Lester, who is 45 and looks considerably younger, wasn't around in 1965 when Laurence Olivier committed his stage Othello to the screen. That performance is still the only time a Caucasian was ever Oscar-nominated for playing a black man. Lester opted not to comment on it. "I've only seen bits and pieces, not the whole film," he said. "You have to be careful in your research what you take and what you read because, even if you don't want it to, it becomes a part of what you try not to think about when you're doing the part, or it sulks in and becomes a part of what you do."
Getting the right accent for the American-born Aldridge and the Aldridge doing Othello in England was a major concern for Lester, who was born in Birmingham, West Midlands, to Jamaican immigrants. "There is something I do when I'm playing Shakespeare as Ira," he pointed out. "I switch to a British accent or a British-American accent, and then I switch back to full American, and I keep switching.
"By the time we see Ira, he has been performing Shakespeare in England for nine years, and he has been trying to get ahead in Britain as a Shakespearean actor. I firmly believe he would have done something to his accent or his accent would have changed somewhat in those nine years, so, when he bursts up on stage playing the American Ira Aldridge in a British version of Othello, I do those changes to my voice and my accent, and I take out certain sounds and keep the hard 'a' and the retroflex 'r' and the dark 'l,' keep those vowel sounds clean and make them English."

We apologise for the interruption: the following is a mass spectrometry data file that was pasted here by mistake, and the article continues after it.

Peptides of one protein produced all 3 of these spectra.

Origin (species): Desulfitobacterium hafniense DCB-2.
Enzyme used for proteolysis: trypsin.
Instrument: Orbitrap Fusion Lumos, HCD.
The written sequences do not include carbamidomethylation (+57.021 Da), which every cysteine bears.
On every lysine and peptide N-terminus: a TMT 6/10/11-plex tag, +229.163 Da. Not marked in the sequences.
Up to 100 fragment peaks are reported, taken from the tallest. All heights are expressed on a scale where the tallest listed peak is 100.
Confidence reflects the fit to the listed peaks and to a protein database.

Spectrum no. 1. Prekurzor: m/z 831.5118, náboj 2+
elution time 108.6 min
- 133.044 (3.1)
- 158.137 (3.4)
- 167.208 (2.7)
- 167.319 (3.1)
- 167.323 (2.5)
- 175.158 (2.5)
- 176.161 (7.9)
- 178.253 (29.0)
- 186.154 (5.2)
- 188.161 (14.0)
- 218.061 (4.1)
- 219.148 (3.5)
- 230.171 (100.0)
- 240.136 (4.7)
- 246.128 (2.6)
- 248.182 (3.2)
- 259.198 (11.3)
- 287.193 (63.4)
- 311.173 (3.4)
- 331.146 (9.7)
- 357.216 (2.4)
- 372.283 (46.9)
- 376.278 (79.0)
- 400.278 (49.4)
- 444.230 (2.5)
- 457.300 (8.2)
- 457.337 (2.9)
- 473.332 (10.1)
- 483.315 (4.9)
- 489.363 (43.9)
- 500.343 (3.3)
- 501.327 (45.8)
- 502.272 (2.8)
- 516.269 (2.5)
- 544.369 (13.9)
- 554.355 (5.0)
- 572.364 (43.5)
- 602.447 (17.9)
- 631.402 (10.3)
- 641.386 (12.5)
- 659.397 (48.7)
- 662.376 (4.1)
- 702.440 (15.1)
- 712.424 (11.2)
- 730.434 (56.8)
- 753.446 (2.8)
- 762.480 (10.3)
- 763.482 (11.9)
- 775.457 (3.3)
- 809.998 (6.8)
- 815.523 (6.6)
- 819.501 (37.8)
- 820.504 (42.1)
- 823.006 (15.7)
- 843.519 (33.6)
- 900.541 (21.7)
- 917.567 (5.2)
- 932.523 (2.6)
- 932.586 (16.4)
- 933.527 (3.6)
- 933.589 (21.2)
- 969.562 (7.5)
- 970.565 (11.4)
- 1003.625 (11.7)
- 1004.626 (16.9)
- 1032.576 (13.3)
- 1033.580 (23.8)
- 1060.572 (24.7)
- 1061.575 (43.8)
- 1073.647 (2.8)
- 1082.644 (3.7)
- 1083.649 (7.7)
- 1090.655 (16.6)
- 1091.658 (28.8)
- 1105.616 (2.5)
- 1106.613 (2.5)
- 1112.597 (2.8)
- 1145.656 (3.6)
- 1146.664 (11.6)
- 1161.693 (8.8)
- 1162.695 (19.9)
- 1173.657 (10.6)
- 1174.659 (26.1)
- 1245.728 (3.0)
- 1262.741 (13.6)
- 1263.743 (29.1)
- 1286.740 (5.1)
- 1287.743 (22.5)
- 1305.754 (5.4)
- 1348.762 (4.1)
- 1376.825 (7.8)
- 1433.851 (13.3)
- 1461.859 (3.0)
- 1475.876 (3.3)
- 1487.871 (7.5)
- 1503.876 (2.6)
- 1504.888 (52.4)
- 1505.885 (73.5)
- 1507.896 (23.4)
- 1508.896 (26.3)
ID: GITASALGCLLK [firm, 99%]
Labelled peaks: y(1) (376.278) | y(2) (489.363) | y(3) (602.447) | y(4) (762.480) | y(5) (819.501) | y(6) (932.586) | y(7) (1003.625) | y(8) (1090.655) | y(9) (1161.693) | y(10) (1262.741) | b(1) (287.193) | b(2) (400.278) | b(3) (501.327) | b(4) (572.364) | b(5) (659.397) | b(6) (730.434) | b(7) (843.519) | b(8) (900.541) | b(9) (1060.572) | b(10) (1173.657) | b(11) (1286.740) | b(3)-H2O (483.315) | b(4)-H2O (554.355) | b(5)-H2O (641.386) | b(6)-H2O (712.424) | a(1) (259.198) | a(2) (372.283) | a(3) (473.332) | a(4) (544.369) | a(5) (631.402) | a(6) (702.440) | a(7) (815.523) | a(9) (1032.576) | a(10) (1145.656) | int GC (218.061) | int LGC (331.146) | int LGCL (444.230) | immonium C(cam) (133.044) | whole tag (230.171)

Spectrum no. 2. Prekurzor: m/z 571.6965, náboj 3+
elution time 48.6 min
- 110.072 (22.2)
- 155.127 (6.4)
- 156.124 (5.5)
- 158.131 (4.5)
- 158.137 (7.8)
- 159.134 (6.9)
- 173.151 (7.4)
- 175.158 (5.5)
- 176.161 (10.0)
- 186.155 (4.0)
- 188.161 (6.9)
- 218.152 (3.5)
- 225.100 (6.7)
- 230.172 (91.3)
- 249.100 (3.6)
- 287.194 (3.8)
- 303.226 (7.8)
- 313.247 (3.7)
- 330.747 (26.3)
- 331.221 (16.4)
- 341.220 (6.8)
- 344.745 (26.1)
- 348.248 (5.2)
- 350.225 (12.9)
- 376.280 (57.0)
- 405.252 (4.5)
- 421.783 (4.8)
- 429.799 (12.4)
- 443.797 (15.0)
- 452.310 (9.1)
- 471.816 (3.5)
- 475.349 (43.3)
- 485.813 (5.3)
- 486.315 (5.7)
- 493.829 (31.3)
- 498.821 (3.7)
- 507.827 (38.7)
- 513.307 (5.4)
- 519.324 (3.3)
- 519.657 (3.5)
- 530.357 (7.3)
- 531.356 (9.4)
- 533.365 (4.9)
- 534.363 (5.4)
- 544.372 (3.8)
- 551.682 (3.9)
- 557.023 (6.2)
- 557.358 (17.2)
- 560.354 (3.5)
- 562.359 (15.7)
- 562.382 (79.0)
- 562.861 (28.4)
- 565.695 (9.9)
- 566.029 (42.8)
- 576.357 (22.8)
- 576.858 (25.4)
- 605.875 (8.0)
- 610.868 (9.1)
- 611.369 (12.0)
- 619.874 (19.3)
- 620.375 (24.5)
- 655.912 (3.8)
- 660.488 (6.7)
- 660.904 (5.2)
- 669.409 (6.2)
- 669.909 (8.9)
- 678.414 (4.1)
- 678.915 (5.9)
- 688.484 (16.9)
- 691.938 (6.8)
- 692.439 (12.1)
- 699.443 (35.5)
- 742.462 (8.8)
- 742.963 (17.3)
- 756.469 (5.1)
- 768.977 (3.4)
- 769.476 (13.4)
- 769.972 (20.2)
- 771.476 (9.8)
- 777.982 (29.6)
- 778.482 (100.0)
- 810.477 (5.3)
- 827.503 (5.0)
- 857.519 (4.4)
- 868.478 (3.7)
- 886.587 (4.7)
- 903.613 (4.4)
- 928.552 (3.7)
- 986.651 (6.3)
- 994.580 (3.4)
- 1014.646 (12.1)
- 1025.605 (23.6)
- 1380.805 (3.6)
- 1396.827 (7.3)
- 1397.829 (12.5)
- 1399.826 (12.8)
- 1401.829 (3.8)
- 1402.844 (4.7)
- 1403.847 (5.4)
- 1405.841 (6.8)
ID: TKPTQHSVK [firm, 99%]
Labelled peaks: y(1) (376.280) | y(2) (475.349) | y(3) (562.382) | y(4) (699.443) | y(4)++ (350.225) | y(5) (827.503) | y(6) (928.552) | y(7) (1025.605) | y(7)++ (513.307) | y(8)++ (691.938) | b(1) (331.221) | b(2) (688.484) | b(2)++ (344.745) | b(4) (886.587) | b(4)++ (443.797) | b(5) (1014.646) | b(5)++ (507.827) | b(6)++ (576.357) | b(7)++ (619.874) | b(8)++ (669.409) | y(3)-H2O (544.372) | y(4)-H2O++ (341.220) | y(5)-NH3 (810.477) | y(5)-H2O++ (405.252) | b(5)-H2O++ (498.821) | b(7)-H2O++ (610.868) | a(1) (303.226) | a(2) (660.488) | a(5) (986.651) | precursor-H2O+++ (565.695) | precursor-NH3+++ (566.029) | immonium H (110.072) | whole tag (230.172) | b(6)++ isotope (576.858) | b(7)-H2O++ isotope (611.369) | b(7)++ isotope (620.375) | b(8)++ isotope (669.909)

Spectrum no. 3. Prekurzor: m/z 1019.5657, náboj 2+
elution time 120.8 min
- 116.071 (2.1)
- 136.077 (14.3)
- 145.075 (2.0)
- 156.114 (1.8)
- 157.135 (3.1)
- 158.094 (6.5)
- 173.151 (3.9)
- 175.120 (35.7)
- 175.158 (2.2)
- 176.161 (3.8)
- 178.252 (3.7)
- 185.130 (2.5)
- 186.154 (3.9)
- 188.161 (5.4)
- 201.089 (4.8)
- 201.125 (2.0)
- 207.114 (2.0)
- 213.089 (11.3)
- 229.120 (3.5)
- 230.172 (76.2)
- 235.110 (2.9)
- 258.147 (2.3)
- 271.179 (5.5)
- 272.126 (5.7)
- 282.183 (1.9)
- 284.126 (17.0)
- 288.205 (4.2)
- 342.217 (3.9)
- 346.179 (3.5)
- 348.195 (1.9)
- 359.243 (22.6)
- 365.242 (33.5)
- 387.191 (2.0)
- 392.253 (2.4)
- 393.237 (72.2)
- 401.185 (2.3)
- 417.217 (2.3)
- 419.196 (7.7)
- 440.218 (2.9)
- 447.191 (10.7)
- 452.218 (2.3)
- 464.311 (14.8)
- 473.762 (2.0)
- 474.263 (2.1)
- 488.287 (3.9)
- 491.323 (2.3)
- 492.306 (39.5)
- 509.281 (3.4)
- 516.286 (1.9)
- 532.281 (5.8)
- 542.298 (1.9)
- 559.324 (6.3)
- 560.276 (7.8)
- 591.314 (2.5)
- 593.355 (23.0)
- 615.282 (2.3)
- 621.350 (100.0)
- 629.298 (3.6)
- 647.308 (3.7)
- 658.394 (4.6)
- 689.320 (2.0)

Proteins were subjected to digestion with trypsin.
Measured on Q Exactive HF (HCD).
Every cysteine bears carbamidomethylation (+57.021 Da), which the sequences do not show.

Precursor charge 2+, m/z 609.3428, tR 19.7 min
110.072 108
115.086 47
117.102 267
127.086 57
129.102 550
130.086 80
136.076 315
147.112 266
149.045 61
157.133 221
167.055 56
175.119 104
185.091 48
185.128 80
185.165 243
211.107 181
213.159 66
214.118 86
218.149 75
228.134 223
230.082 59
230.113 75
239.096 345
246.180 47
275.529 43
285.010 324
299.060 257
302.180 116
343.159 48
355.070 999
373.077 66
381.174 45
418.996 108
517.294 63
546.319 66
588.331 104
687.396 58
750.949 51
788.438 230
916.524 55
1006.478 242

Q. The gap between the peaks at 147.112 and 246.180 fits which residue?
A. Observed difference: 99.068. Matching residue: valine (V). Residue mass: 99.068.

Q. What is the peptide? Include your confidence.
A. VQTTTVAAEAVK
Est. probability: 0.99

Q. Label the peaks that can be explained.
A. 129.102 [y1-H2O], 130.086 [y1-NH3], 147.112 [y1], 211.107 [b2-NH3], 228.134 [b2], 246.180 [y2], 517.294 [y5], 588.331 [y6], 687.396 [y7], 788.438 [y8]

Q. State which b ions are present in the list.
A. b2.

It wasn't until Lester was asked to read Aldridge's speeches and conversations at a dramatic club in London that he had ever of the 19th-century actor. His wife had never heard of Aldridge either and began the research that resulted in Red Velvet.
It's only a question of time before Lester gets around to his Broadway debut, and, understandably, he's hoping it will be sooner rather than later. "We kinda knew that we would have to play for a little while to get the reviews to take Red Velvet to Broadway — if there was going to be a production on Broadway. It's not like you've got a huge movie star suddenly on stage. That'd get you to Broadway straightaway, without having any reviews. This play has to prove itself with the audience and with the critics before anyone thinks about spending some money to bring it in."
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